Maybe not a gold thong, but the Cubs need a change
CHICAGO -- There's a scene in the 1996 movie "Tin Cup" in which a desperate Roy McAvoy puts all his change in his right pocket, ties his left shoelace in a double knot, turns his hat backward and puts a blue tee behind his right ear in hopes of fixing his golf swing. His next shot, of course, soars down the center of the fairway and McAvoy suddenly becomes the unlikeliest of U.S. Open contenders.
What does this have to do with baseball? Well, after another lackluster offensive performance in a 4-1 loss to the White Sox Wednesday afternoon, the Chicago Cubs are desperately searching for something, anything, that can turn their season around.
Even if it is a bit out-of-the-box.
"What about the Jason Giambi gold thong?" Milton Bradley said, referring to the magic underwear the former Yankee credited for his climbing out of a funk last season. "It worked for him. If that would do it, I'd be the first one to run out there and sport the gold thong. Whatever it takes."
Tuesday was doubly frustrating because Bradley went 2-for-4 and appears to be shaking his slump, yet the team failed to score more than one run for the fourth time in six games. The Cubs had runners on first and second with nobody out in the second inning and first and third with nobody out in the fourth and failed to score either time.
The team went 1-2-3 in five different innings and struck out as many times (11) as it hit the ball into the outfield. Not until Aaron Miles' leadoff double in the eighth did the Cubs have an extra-base hit. And at that point, the question wasn't whether they were going to win, but whether they would score. The answer was yes, thanks to the always-energizing run-scoring 6-3 groundout.
It all left Lou Piniella sitting at the table in his postgame news conference with that look of utter confusion that is becoming far too clichéd. Today's explanation wasn't "I don't know, I don't know," but rather a shrug of the shoulders and a "What can I say?"
What Piniella did say was that if guys don't start to hit soon, he will have no choice but to "give someone else a chance." Given the recent turnarounds of Bradley and Derrek Lee and the limited options at third base with Aramis Ramirez on the disabled list, one can only assume the comment was targeted for Alfonso Soriano, who is 1-for-16 on the current home stand and 14-for-his-last-99 (.141).
After the game, Soriano agreed something needs to be done to jump-start the offense. But he wasn't thrilled about the idea of some Piniella-issued clear-your-head time.
"I get surprised if he gives me a day off because I don't like a day off," Soriano said. "If [Piniella] moves me down in the lineup, that's part of the game. He's the manager and he has to do what he has to do."
If Piniella were to sit Soriano, he could insert minor league sensation Jake Fox in left field and Micah Hoffpauir in right, shifting Bradley to center. But that would leave the team with a porous outfield defense. Whatever Piniella decides, Bradley said he sympathizes with his manager.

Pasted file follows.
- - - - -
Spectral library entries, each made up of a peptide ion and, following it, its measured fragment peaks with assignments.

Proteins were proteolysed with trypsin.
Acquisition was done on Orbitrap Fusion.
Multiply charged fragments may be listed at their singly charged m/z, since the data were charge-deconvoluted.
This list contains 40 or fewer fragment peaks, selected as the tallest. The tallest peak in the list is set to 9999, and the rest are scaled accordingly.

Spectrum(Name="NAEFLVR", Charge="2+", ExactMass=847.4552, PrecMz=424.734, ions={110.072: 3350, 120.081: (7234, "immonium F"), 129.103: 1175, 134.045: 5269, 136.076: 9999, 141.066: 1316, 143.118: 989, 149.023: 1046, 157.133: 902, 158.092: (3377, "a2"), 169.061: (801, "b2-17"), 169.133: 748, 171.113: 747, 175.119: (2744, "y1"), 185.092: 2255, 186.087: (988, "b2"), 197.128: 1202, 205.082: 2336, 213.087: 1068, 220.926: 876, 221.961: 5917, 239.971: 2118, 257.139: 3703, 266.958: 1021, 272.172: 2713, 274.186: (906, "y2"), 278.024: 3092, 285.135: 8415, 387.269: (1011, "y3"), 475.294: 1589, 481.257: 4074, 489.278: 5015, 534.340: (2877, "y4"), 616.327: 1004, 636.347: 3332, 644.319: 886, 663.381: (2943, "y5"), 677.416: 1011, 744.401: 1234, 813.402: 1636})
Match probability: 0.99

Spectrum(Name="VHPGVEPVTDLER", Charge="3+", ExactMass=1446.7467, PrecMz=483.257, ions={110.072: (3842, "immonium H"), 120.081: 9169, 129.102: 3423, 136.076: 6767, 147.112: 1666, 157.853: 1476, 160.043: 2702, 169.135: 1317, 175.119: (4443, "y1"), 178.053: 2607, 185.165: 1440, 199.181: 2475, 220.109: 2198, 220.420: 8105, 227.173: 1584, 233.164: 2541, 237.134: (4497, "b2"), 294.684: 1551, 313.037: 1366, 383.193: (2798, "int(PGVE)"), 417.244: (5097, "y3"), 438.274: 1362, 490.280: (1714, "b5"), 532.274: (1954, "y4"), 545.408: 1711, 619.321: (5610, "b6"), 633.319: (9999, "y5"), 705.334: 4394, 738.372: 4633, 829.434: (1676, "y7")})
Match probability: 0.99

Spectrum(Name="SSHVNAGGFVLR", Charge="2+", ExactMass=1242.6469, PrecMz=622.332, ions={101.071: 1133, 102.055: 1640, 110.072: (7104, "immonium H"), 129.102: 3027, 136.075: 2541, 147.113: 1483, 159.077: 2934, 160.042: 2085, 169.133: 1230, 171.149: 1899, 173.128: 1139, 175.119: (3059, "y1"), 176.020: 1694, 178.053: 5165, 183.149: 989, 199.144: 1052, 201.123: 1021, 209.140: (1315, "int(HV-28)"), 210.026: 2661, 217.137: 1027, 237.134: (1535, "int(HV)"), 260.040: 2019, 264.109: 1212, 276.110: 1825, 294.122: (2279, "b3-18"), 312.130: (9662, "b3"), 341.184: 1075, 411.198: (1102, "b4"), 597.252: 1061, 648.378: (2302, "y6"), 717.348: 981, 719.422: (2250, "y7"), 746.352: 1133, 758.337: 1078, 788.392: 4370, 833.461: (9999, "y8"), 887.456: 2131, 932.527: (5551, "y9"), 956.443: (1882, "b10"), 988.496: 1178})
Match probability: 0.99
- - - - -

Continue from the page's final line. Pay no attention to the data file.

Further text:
"I feel for Lou because he's doing all that he can do," Bradley said. "All you can do is write the lineup out. He shouldn't have to go through everything he's going through."
About the only good news that came out of the Cubs clubhouse on Wednesday was that Ramirez, out since May with a separated shoulder, will soon begin taking batting practice and if all goes well, could rejoin the team in a few weeks.
In the meantime, it's time for some of that out-of-the-box thinking. The Cubs have already fired hitting coach Gerald Perry, the same man who led the team to a major league-best 855 runs last year. So maybe it's time for the gold thong. Or the tried-and-true slump-busting technique of former Cubs first baseman Mark Grace, who would spend a night with the most unattractive woman he could find in an effort to get his mind off his struggles.
Or maybe the Cubs need something a little more family-friendly, like black cleats, shaved heads or a team field trip to find some four-leaf clovers. Maybe they need a sports psychologist. A priest. Or some of that magic dust former manager Dusty Baker once spread on the infield before a 2003 series against the Cardinals.
Or maybe it's even simpler than that. Maybe Lou needs to show some life and go on a tirade. Maybe Carlos Zambrano needs to slug Geovany Soto in the dugout tunnel. Maybe Lee needs to charge the mound and incite a bench-clearing brawl. If this were the movies, you know Lee would take the team for a night on the town, the Cubs would get in a barroom brawl, bond, and then return to Wrigley launching balls onto Waveland.
Or maybe, just maybe, everyone should just take a deep breath, put the gold leopard-print underwear away and listen to the sage words of White Sox manager Ozzie Guillen.
"People in Chicago, just relax. Quit panicking. Worry about something else," Guillen said. "Worry about the family, the kids going back to school and having good grades. Don't worry about the Cubs. They'll be fine."
Easy for him to say.
Wayne Drehs is a senior writer for ESPN.com. He can be reached at wayne.drehs@ESPN3.com.